There are few debates more prominent today than the one raging over the “job creators” in the USA. Who are the real job creators and what is their role in a capitalist economy?
In recent pieces on Business Insider and Bloomberg, Henry Blodget and Nick Hanauer argue that entrepreneurs and investors don’t create jobs. Instead, they argue that jobs are created by consumers and demand for goods and services which enable entrepreneurs to create corporations, jobs and profits. Unfortunately, this message gets bogged down in politics which misconstrues the facts and leads to misleading conclusions.
Politics always get in the way of sound thinking
The right wing uses the “job creator” argument to push the position that increasing taxes on the rich will burden job creators and deter from future job creation. The argument by Blodget and Hanauer opposes this position in an attempt to show that we should increase taxes on the rich and reduce taxes on the real job creators – the consumers. This is another common case of filtering economics through a political filter in order to validate a preconceived bias. Let’s see if we can’t filter our economics through an economics filter to arrive at a logical conclusion.
The relationship between the entrepreneur and the consumer
A capitalist economy has, in the extreme aggregate, a theoretical level of infinite demand (stay with me here). Entrepreneurs and capitalists meet that demand by creating goods and services with the hopes of generating a profit. Importantly, the consumer and supplier are two sides of the same coin. One does not exist without the other. Henry Ford doesn’t exist without demand for automobiles. Steve Jobs doesn’t exist without demand for tech gadgets. Clearly, if there is no demand for the goods and services in a capitalist economy then there can be no capitalists and there can be no corporations that employ workers. So, the argument over “job creators” is a chicken and egg argument. Clearly, the capitalist needs the consumer and the consumers needs the capitalist. That’s simply how the trade works. You buy an iPhone from Apple corporation because the product will serve some role that you demand in your life. This gives Apple Corporation the potential to generate a profit and leverage their business operation, expand their business, employ more workers and generate higher profits. Mr. Hanauer succinctly makes this point:
“It is unquestionably true that without entrepreneurs and investors, you can’t have a dynamic and growing capitalist economy. But it’s equally true that without consumers, you can’t have entrepreneurs and investors. “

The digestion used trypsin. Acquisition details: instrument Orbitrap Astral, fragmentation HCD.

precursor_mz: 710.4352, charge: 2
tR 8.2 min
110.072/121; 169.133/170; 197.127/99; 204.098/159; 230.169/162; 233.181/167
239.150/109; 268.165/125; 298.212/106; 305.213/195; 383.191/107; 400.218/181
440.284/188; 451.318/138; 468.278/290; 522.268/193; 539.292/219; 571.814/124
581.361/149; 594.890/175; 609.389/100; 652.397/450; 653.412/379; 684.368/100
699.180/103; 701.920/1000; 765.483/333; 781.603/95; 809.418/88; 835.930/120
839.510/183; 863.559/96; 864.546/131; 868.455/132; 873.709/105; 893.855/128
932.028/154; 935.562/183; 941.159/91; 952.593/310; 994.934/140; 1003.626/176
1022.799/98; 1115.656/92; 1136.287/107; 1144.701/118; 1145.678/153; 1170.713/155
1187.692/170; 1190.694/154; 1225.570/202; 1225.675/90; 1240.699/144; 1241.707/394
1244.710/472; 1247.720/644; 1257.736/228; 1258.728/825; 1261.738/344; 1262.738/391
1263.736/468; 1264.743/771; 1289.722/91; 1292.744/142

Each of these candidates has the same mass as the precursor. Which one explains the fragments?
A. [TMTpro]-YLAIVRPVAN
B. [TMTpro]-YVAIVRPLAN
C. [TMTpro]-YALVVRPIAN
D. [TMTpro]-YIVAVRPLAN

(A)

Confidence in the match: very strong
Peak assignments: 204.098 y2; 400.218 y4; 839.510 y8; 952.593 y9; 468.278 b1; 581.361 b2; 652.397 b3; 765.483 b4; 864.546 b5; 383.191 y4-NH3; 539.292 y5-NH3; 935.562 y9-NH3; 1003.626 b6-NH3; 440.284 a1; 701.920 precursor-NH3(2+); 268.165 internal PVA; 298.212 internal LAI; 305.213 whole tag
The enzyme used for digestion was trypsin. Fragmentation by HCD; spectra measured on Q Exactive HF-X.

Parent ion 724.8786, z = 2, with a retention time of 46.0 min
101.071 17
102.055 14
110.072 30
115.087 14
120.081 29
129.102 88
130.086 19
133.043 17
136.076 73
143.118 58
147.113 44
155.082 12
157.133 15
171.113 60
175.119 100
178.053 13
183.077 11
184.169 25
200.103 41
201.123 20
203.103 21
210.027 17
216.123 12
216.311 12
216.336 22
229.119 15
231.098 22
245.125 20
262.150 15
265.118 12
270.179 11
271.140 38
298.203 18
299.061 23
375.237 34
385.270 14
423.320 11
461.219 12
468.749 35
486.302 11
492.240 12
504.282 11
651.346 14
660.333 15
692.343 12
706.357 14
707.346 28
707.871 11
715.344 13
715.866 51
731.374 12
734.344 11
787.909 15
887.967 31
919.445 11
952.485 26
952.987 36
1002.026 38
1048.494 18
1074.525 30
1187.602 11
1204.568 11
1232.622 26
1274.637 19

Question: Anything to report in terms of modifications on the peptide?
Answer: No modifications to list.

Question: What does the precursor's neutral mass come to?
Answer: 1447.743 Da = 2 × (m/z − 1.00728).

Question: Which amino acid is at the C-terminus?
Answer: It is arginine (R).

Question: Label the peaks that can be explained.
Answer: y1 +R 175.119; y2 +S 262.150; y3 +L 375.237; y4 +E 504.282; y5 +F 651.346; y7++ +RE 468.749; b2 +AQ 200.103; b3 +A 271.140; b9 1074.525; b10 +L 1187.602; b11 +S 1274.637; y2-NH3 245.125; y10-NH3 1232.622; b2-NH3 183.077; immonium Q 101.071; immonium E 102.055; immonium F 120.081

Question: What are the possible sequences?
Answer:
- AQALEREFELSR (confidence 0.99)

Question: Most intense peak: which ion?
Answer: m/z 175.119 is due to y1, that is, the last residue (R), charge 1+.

But what role does the entrepreneur serve in the capitalist economy besides meeting demand and generating profits? Why is the entrepreneur so highly rewarded on an individual basis for his/her accomplishments? Because entrepreneurs make our lives more efficient by providing us all with the ultimate luxury – time.
Toil and trouble
At this point, we could have all sorts of fascinating discussions here – what is money? What is wealth? What is happiness? I don’t have the time nor the space to cover these important questions, but this subject intertwines all of these topics to some degree. Some people believe money is wealth and that money will lead to increased happiness. Of course, this confuses the idea of money. Money is not wealth and money does not create happiness. But how does this tie into our discussion above? Stay with me here….
Adam Smith once said:
“The real price of everything, what everything really costs to the man who wants to acquire it, is the toil and trouble of acquiring it.”
As I mentioned above, there is a theoretical level of infinite demand in a capitalist economy. What I mean by this is that, in an extreme sense, we can consume all that time will allow. If you were unconstrained by time you could, in theory, consume all that the entrepreneur can produce. Theoretically, this chicken and egg story can go on forever. Of course, the greatest luxury of all is quite finite. We are always constrained by time. The entrepreneur offers us the opportunity to take advantage of the ultimate luxury by giving us more time.
How does the entrepreneurial process work to create real wealth?
The best way to envision this idea is to use an example. Alexander Graham Bell is one of the greatest innovators in American history. So what did Mr. Bell do exactly? He created a more efficient way to communicate by inventing the telephone. Clearly, communication is vital part of human life. And in theory, there is infinite demand over the long-term to communicate.